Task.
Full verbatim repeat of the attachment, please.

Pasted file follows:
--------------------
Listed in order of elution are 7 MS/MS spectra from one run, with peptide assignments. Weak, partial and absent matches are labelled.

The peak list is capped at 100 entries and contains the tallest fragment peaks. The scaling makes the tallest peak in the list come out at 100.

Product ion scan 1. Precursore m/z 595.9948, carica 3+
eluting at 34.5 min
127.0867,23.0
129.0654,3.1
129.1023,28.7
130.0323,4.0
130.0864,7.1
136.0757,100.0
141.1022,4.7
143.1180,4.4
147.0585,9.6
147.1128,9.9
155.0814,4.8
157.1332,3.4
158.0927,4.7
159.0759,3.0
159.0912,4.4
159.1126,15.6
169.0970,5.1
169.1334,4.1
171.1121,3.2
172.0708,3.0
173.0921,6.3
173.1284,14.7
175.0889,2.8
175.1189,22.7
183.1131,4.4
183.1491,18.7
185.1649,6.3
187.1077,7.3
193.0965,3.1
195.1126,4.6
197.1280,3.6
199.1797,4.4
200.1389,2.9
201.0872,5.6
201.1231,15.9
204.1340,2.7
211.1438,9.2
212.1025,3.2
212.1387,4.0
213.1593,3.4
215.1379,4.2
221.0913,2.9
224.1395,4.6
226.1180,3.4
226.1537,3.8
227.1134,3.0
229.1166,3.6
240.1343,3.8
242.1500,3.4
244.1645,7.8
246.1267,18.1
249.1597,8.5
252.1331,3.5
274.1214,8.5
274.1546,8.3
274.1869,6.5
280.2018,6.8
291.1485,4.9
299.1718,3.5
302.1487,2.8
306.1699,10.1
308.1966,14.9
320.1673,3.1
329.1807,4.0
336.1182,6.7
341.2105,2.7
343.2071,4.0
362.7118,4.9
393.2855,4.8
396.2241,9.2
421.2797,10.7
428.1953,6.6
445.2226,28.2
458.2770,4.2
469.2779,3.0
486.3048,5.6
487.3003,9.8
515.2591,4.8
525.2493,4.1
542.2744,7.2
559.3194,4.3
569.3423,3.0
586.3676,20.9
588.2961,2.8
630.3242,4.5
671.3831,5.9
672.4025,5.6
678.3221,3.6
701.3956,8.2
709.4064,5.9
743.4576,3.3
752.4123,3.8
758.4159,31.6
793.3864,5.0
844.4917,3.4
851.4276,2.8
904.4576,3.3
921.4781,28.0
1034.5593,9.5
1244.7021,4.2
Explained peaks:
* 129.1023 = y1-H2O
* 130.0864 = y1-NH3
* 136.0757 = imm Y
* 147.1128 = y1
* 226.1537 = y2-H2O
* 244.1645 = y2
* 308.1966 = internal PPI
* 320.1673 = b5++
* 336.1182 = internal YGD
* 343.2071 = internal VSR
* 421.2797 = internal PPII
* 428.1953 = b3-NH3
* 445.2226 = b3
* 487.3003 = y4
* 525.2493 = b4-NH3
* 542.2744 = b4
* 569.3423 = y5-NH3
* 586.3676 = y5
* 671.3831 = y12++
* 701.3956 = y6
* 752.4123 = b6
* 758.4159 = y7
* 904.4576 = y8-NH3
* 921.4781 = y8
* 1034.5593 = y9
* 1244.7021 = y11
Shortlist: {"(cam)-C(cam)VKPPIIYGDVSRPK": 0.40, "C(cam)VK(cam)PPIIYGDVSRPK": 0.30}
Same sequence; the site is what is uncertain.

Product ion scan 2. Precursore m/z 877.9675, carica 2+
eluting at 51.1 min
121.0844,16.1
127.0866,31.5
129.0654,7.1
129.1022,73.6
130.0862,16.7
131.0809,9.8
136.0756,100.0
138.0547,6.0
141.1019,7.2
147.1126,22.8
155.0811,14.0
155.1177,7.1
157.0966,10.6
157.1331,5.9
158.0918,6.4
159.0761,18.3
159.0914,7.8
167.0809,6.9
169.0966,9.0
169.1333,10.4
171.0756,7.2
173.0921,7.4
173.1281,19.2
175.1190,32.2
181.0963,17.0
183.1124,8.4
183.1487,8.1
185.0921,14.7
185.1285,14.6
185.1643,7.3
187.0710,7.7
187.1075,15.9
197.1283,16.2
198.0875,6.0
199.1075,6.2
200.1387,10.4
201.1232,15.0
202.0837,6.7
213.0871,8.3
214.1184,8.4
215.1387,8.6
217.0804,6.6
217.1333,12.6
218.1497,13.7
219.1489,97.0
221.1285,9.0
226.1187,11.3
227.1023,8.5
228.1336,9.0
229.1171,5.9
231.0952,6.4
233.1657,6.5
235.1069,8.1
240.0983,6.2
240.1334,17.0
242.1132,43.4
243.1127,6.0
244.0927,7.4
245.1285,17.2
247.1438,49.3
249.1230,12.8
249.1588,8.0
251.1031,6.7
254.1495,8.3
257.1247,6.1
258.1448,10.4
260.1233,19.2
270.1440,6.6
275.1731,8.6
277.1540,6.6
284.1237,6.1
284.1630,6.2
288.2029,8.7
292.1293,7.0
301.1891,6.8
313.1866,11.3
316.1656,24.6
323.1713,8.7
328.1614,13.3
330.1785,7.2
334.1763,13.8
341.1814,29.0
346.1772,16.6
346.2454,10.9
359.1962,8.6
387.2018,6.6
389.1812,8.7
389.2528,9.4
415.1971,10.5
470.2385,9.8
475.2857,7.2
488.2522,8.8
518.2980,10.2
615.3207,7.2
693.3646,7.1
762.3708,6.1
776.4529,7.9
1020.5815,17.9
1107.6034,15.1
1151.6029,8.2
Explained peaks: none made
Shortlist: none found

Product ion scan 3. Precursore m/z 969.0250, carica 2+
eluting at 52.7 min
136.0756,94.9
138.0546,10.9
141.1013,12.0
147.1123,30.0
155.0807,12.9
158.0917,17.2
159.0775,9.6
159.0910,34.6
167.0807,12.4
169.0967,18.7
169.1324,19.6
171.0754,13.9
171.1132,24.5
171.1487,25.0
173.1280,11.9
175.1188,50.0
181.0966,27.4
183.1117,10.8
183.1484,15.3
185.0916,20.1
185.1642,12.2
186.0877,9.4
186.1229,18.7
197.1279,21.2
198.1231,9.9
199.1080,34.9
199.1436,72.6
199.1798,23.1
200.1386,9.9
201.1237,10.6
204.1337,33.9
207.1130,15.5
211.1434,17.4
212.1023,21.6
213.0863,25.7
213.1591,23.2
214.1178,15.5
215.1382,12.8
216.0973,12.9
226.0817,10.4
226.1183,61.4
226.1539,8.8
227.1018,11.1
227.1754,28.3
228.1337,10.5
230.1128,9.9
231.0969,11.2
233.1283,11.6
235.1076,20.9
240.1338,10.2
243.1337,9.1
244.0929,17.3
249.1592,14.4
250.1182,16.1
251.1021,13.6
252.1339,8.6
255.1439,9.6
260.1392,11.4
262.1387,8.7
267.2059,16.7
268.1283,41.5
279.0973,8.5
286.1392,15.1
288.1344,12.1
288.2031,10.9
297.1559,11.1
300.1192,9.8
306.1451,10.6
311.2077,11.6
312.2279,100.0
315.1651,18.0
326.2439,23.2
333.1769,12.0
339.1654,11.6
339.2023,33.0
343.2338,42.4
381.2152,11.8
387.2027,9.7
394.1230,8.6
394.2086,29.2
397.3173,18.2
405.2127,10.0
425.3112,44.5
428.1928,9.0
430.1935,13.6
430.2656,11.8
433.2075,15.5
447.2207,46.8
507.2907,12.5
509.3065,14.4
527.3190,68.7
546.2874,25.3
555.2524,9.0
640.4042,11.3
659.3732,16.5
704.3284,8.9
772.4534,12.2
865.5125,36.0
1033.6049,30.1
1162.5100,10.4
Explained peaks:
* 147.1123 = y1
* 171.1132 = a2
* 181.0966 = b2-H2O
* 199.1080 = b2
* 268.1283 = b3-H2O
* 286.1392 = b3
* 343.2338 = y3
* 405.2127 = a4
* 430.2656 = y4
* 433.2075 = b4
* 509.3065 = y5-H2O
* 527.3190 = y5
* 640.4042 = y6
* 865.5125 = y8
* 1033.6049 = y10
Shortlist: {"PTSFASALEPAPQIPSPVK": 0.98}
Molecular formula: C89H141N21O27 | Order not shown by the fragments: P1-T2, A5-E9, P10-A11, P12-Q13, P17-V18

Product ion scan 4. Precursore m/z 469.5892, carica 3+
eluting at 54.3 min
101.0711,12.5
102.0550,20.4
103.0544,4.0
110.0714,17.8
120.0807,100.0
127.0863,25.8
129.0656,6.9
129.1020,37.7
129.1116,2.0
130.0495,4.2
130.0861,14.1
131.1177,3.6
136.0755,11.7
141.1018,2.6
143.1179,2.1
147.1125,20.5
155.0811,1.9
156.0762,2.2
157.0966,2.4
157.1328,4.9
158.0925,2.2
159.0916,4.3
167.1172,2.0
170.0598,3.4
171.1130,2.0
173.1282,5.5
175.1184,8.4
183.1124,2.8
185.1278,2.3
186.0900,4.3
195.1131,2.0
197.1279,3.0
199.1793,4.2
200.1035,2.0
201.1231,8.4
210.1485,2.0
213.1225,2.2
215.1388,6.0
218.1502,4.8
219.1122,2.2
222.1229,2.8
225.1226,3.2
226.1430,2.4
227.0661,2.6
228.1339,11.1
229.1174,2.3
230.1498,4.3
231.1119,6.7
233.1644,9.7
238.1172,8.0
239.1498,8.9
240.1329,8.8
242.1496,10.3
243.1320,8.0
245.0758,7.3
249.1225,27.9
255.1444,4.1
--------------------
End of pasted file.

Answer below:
Listed in order of elution are 7 MS/MS spectra from one run, with peptide assignments. Weak, partial and absent matches are labelled.

The peak list is capped at 100 entries and contains the tallest fragment peaks. The scaling makes the tallest peak in the list come out at 100.

Product ion scan 1. Precursore m/z 595.9948, carica 3+
eluting at 34.5 min
127.0867,23.0
129.0654,3.1
129.1023,28.7
130.0323,4.0
130.0864,7.1
136.0757,100.0
141.1022,4.7
143.1180,4.4
147.0585,9.6
147.1128,9.9
155.0814,4.8
157.1332,3.4
158.0927,4.7
159.0759,3.0
159.0912,4.4
159.1126,15.6
169.0970,5.1
169.1334,4.1
171.1121,3.2
172.0708,3.0
173.0921,6.3
173.1284,14.7
175.0889,2.8
175.1189,22.7
183.1131,4.4
183.1491,18.7
185.1649,6.3
187.1077,7.3
193.0965,3.1
195.1126,4.6
197.1280,3.6
199.1797,4.4
200.1389,2.9
201.0872,5.6
201.1231,15.9
204.1340,2.7
211.1438,9.2
212.1025,3.2
212.1387,4.0
213.1593,3.4
215.1379,4.2
221.0913,2.9
224.1395,4.6
226.1180,3.4
226.1537,3.8
227.1134,3.0
229.1166,3.6
240.1343,3.8
242.1500,3.4
244.1645,7.8
246.1267,18.1
249.1597,8.5
252.1331,3.5
274.1214,8.5
274.1546,8.3
274.1869,6.5
280.2018,6.8
291.1485,4.9
299.1718,3.5
302.1487,2.8
306.1699,10.1
308.1966,14.9
320.1673,3.1
329.1807,4.0
336.1182,6.7
341.2105,2.7
343.2071,4.0
362.7118,4.9
393.2855,4.8
396.2241,9.2
421.2797,10.7
428.1953,6.6
445.2226,28.2
458.2770,4.2
469.2779,3.0
486.3048,5.6
487.3003,9.8
515.2591,4.8
525.2493,4.1
542.2744,7.2
559.3194,4.3
569.3423,3.0
586.3676,20.9
588.2961,2.8
630.3242,4.5
671.3831,5.9
672.4025,5.6
678.3221,3.6
701.3956,8.2
709.4064,5.9
743.4576,3.3
752.4123,3.8
758.4159,31.6
793.3864,5.0
844.4917,3.4
851.4276,2.8
904.4576,3.3
921.4781,28.0
1034.5593,9.5
1244.7021,4.2
Explained peaks:
* 129.1023 = y1-H2O
* 130.0864 = y1-NH3
* 136.0757 = imm Y
* 147.1128 = y1
* 226.1537 = y2-H2O
* 244.1645 = y2
* 308.1966 = internal PPI
* 320.1673 = b5++
* 336.1182 = internal YGD
* 343.2071 = internal VSR
* 421.2797 = internal PPII
* 428.1953 = b3-NH3
* 445.2226 = b3
* 487.3003 = y4
* 525.2493 = b4-NH3
* 542.2744 = b4
* 569.3423 = y5-NH3
* 586.3676 = y5
* 671.3831 = y12++
* 701.3956 = y6
* 752.4123 = b6
* 758.4159 = y7
* 904.4576 = y8-NH3
* 921.4781 = y8
* 1034.5593 = y9
* 1244.7021 = y11
Shortlist: {"(cam)-C(cam)VKPPIIYGDVSRPK": 0.40, "C(cam)VK(cam)PPIIYGDVSRPK": 0.30}
Same sequence; the site is what is uncertain.

Product ion scan 2. Precursore m/z 877.9675, carica 2+
eluting at 51.1 min
121.0844,16.1
127.0866,31.5
129.0654,7.1
129.1022,73.6
130.0862,16.7
131.0809,9.8
136.0756,100.0
138.0547,6.0
141.1019,7.2
147.1126,22.8
155.0811,14.0
155.1177,7.1
157.0966,10.6
157.1331,5.9
158.0918,6.4
159.0761,18.3
159.0914,7.8
167.0809,6.9
169.0966,9.0
169.1333,10.4
171.0756,7.2
173.0921,7.4
173.1281,19.2
175.1190,32.2
181.0963,17.0
183.1124,8.4
183.1487,8.1
185.0921,14.7
185.1285,14.6
185.1643,7.3
187.0710,7.7
187.1075,15.9
197.1283,16.2
198.0875,6.0
199.1075,6.2
200.1387,10.4
201.1232,15.0
202.0837,6.7
213.0871,8.3
214.1184,8.4
215.1387,8.6
217.0804,6.6
217.1333,12.6
218.1497,13.7
219.1489,97.0
221.1285,9.0
226.1187,11.3
227.1023,8.5
228.1336,9.0
229.1171,5.9
231.0952,6.4
233.1657,6.5
235.1069,8.1
240.0983,6.2
240.1334,17.0
242.1132,43.4
243.1127,6.0
244.0927,7.4
245.1285,17.2
247.1438,49.3
249.1230,12.8
249.1588,8.0
251.1031,6.7
254.1495,8.3
257.1247,6.1
258.1448,10.4
260.1233,19.2
270.1440,6.6
275.1731,8.6
277.1540,6.6
284.1237,6.1
284.1630,6.2
288.2029,8.7
292.1293,7.0
301.1891,6.8
313.1866,11.3
316.1656,24.6
323.1713,8.7
328.1614,13.3
330.1785,7.2
334.1763,13.8
341.1814,29.0
346.1772,16.6
346.2454,10.9
359.1962,8.6
387.2018,6.6
389.1812,8.7
389.2528,9.4
415.1971,10.5
470.2385,9.8
475.2857,7.2
488.2522,8.8
518.2980,10.2
615.3207,7.2
693.3646,7.1
762.3708,6.1
776.4529,7.9
1020.5815,17.9
1107.6034,15.1
1151.6029,8.2
Explained peaks: none made
Shortlist: none found

Product ion scan 3. Precursore m/z 969.0250, carica 2+
eluting at 52.7 min
136.0756,94.9
138.0546,10.9
141.1013,12.0
147.1123,30.0
155.0807,12.9
158.0917,17.2
159.0775,9.6
159.0910,34.6
167.0807,12.4
169.0967,18.7
169.1324,19.6
171.0754,13.9
171.1132,24.5
171.1487,25.0
173.1280,11.9
175.1188,50.0
181.0966,27.4
183.1117,10.8
183.1484,15.3
185.0916,20.1
185.1642,12.2
186.0877,9.4
186.1229,18.7
197.1279,21.2
198.1231,9.9
199.1080,34.9
199.1436,72.6
199.1798,23.1
200.1386,9.9
201.1237,10.6
204.1337,33.9
207.1130,15.5
211.1434,17.4
212.1023,21.6
213.0863,25.7
213.1591,23.2
214.1178,15.5
215.1382,12.8
216.0973,12.9
226.0817,10.4
226.1183,61.4
226.1539,8.8
227.1018,11.1
227.1754,28.3
228.1337,10.5
230.1128,9.9
231.0969,11.2
233.1283,11.6
235.1076,20.9
240.1338,10.2
243.1337,9.1
244.0929,17.3
249.1592,14.4
250.1182,16.1
251.1021,13.6
252.1339,8.6
255.1439,9.6
260.1392,11.4
262.1387,8.7
267.2059,16.7
268.1283,41.5
279.0973,8.5
286.1392,15.1
288.1344,12.1
288.2031,10.9
297.1559,11.1
300.1192,9.8
306.1451,10.6
311.2077,11.6
312.2279,100.0
315.1651,18.0
326.2439,23.2
333.1769,12.0
339.1654,11.6
339.2023,33.0
343.2338,42.4
381.2152,11.8
387.2027,9.7
394.1230,8.6
394.2086,29.2
397.3173,18.2
405.2127,10.0
425.3112,44.5
428.1928,9.0
430.1935,13.6
430.2656,11.8
433.2075,15.5
447.2207,46.8
507.2907,12.5
509.3065,14.4
527.3190,68.7
546.2874,25.3
555.2524,9.0
640.4042,11.3
659.3732,16.5
704.3284,8.9
772.4534,12.2
865.5125,36.0
1033.6049,30.1
1162.5100,10.4
Explained peaks:
* 147.1123 = y1
* 171.1132 = a2
* 181.0966 = b2-H2O
* 199.1080 = b2
* 268.1283 = b3-H2O
* 286.1392 = b3
* 343.2338 = y3
* 405.2127 = a4
* 430.2656 = y4
* 433.2075 = b4
* 509.3065 = y5-H2O
* 527.3190 = y5
* 640.4042 = y6
* 865.5125 = y8
* 1033.6049 = y10
Shortlist: {"PTSFASALEPAPQIPSPVK": 0.98}
Molecular formula: C89H141N21O27 | Order not shown by the fragments: P1-T2, A5-E9, P10-A11, P12-Q13, P17-V18

Product ion scan 4. Precursore m/z 469.5892, carica 3+
eluting at 54.3 min
101.0711,12.5
102.0550,20.4
103.0544,4.0
110.0714,17.8
120.0807,100.0
127.0863,25.8
129.0656,6.9
129.1020,37.7
129.1116,2.0
130.0495,4.2
130.0861,14.1
131.1177,3.6
136.0755,11.7
141.1018,2.6
143.1179,2.1
147.1125,20.5
155.0811,1.9
156.0762,2.2
157.0966,2.4
157.1328,4.9
158.0925,2.2
159.0916,4.3
167.1172,2.0
170.0598,3.4
171.1130,2.0
173.1282,5.5
175.1184,8.4
183.1124,2.8
185.1278,2.3
186.0900,4.3
195.1131,2.0
197.1279,3.0
199.1793,4.2
200.1035,2.0
201.1231,8.4
210.1485,2.0
213.1225,2.2
215.1388,6.0
218.1502,4.8
219.1122,2.2
222.1229,2.8
225.1226,3.2
226.1430,2.4
227.0661,2.6
228.1339,11.1
229.1174,2.3
230.1498,4.3
231.1119,6.7
233.1644,9.7
238.1172,8.0
239.1498,8.9
240.1329,8.8
242.1496,10.3
243.1320,8.0
245.0758,7.3
249.1225,27.9
255.1444,4.1